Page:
Science & Technology Law

Children Conceived with Dead Father's Sperm May Be Entitled to Survivor Benefits, 3rd Circuit Rules


Children conceived by way of in vitro fertilization with their father’s sperm after he had died cannot be denied Social Security survivor benefits simply because the law has failed to keep pace with advances in reproductive technology, a federal appeals court has held.

The posthumously conceived twins in this case are undisputably the man’s biological offspring and therefore fit the definition of “child” within the meaning of the Social Security Act, the Philadelphia-based 3rd U.S. Circuit Court of Appeals ruled (PDF) Tuesday. The only question left to decide when it comes to the issue of Social Security benefits, the appeals court said in a decision reported Thursday by the Legal Intelligencer, is whether the child of a deceased wage earner is dependent or is deemed dependent on his or her father at the time of his death.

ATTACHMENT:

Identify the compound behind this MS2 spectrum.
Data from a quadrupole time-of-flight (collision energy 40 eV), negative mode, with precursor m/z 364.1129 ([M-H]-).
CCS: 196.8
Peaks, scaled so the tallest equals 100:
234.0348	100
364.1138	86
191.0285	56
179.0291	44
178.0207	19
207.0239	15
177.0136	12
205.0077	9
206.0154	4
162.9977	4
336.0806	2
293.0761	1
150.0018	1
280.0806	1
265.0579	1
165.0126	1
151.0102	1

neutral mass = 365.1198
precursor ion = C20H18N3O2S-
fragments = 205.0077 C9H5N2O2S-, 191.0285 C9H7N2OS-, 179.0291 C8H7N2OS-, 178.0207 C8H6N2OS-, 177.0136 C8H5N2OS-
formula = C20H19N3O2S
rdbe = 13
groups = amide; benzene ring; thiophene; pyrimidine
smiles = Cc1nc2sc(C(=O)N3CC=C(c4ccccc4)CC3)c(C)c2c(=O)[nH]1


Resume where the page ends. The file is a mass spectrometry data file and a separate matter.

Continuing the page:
The case involved a claim for surviving child’s insurance benefits on behalf of twins born in 2003 to Robert Capato, who died of cancer 18 months earlier, and his widow, Karen, who conceived the children using her late husband’s frozen sperm.

The Social Security Administration denied her claim on the grounds that the twins were not Capato’s children for Social Security purposes, and a federal court judge in New Jersey affirmed the decision.

In its decision, the 3rd Circuit acknowledged that the case presented some difficult legal and moral questions, but none that it found necessary to address given the “discrete factual circumstances” of the situation.

“We, nonetheless, cannot help but observe that this is, indeed, a new world,” Judge Maryanne Trump Barry wrote for the panel.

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